CUPE members in the public works department created a “sea of orange” as CUPE 1146 President Denis LeChasseur urged council to keep the new jobs public at a December 14 city council meeting. At that meeting, council voted to put off a final decision on contracting out the depot jobs. In early January, council voted to bring the new work in house, hiring four full-time public works employees.
The depot will handle bulky items as well the safe disposal of oil, tires, electronics and other household hazardous waste.
Council had been considering contracting out the work. LeChasseur presented a CUPE research brief that highlighted serious flaws in the contracting process and warned of the dangers of privatizing this core city function.
“We didn’t take it for granted that the decision was final. That’s our big lesson for other CUPE locals. Show up. Ask questions. You might be surprised what answers you get,” says LeChasseur.
“Because we went and showed up and asked questions, it forced council to take a proper look at it. And when they did, they decided we should build our in-house capacity, not privatize. They agreed with our call to focus on delivering the best possible service by keeping it public.”
The city had not calculated the cost of operating the depot itself. The purchasing process lacked transparency and appeared to give preferential treatment to one company. It also appeared the company was the only one to submit a bid. The city’s bylaws forbid sole-sourcing of contracts.
“It’s a publicly built facility for the community, built with public funds. We want our municipality running the facility and taking responsibility for waste disposal,” says LeChasseur.
CUPE’s brief emphasizes the importance of the city operating the recycling facility itself. The benefits of public operation include more waste being kept out of landfills and properly processed, better transparency and oversight, and greater flexibility to adapt to new provincial solid waste legislation.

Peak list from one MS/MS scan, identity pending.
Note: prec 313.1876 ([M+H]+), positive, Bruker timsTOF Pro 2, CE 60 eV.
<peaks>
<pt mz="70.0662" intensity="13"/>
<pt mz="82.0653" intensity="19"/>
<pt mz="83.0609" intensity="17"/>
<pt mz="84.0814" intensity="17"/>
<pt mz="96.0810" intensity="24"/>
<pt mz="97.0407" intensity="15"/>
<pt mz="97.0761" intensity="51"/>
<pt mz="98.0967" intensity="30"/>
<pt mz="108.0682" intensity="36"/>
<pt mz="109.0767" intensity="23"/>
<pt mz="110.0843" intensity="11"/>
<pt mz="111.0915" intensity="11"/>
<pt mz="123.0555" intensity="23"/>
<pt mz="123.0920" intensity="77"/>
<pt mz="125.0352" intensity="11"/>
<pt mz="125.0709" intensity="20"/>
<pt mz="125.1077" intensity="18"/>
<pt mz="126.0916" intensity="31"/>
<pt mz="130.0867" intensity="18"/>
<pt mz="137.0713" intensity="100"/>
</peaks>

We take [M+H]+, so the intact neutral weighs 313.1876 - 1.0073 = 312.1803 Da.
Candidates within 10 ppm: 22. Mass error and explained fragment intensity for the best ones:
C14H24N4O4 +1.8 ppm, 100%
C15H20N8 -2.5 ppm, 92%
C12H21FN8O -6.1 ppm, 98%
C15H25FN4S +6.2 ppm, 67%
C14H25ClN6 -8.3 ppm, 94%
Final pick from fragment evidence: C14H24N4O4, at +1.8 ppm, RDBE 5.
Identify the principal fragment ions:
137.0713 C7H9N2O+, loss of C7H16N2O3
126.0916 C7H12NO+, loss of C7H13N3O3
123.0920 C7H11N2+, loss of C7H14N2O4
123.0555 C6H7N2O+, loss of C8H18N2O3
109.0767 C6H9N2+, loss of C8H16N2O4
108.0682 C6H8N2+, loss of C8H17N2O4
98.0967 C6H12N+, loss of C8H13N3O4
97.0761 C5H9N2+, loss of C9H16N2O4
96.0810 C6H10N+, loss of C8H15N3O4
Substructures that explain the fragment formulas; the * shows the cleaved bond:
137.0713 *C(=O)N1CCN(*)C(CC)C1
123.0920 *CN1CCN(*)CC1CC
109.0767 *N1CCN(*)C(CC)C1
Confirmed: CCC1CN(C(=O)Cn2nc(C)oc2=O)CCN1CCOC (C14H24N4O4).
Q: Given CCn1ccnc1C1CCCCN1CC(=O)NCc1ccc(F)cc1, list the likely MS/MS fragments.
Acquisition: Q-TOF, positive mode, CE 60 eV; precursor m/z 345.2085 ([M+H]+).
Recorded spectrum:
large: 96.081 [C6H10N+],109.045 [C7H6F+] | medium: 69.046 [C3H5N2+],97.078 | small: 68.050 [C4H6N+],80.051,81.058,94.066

Ontario’s Circular Economy Act will make companies pay to safely dispose of materials they produce. Under the system, which will be gradually implemented over the next five years, municipalities will spend less to collect and process solid waste. Public operation will allow the City of Woodstock to have the flexibility to adapt to these changes, keep control of any new revenue that’s generated, and ensure the depot’s bottom line is focused on diverting and processing waste – not private profit.
“When it’s your community and you’re the workers processing the waste, it’s a lot closer to home literally and figuratively. People tend to be more accountable. The service is not money-driven. The priorities become different, when it’s not just about making money, it’s about environmental conscience,” says LeChasseur.
CUPE has documented the many benefits of public solid waste services, including in the 2016 Columbia Institute report Back In House. The report profiles four Canadian municipalities that ended private, for-profit solid waste contracts.
The depot is expected to open in the spring of 2018.